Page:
Last reviewed 01/2018
Urinary tract infections that are caused by bacteria of faecal origin (the commonest cause) involve either the bladder, the upper urinary tract (ureter, pelvicalyceal system, kidney) or both.
Some facts about UTIs:
- the bladder is most commonly affected
- females are more commonly affected than men
- at least 50% of women suffer a UTI sometime in their life
The pathogens may reach the urinary tract
- via haematogenous or lymphatic spread
- as an ascending infection from the urethra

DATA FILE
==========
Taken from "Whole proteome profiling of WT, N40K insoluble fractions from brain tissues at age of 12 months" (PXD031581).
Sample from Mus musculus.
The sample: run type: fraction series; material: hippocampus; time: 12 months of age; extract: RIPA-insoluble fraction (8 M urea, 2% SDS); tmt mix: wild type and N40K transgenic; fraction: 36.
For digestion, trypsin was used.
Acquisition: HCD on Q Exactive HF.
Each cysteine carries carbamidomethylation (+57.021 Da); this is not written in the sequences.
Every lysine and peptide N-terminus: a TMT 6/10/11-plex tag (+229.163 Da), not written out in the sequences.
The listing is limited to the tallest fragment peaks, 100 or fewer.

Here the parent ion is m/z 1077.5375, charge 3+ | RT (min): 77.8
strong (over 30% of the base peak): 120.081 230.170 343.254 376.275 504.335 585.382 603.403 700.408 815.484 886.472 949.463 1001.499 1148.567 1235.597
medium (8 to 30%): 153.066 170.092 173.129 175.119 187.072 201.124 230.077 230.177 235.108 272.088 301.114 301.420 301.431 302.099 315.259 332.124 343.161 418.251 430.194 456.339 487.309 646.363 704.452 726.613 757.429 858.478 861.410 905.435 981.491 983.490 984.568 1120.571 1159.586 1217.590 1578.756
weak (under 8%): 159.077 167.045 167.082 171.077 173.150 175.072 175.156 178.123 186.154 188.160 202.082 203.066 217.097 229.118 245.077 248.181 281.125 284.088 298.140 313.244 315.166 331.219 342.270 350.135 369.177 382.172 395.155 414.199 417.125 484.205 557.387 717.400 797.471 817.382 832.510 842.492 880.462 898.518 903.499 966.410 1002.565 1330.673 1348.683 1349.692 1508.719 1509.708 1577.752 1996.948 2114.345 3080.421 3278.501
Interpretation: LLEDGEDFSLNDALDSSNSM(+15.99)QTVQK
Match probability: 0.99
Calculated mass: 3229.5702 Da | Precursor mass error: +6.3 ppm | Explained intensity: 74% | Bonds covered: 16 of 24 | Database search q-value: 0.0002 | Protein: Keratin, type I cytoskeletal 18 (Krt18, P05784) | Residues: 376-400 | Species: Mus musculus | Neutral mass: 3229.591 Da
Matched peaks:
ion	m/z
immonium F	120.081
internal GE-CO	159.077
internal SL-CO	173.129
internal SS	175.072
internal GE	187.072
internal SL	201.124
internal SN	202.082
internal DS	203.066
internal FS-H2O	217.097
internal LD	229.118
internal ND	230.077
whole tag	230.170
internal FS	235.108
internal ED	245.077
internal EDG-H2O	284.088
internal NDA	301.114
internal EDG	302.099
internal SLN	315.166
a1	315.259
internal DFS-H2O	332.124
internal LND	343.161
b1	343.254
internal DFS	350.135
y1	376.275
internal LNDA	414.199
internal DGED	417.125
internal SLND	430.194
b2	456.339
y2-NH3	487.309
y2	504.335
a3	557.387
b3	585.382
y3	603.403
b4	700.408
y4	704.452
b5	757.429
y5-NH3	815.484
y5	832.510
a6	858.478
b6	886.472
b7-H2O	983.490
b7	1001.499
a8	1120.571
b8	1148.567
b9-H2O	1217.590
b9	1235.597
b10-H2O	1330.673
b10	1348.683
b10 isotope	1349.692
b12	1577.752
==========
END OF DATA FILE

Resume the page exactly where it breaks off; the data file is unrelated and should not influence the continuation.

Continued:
- during bladder catheterization or instrumentation (1).
In females the likely route of infection is via the urethra (which is only 3 cm long). Probably the organisms are spread from perineal skin, particularly during intercourse.
Usually the bladder is flushed by the frequent passage of newly produced urine (2). However if for some reason there is bladder stasis (e.g. immobility, dehydration) then the bacteria can multiply.
Faecal organisms can also enter the bladder via spread from the bloodstream. This particularly true of elderly or immobilised patients.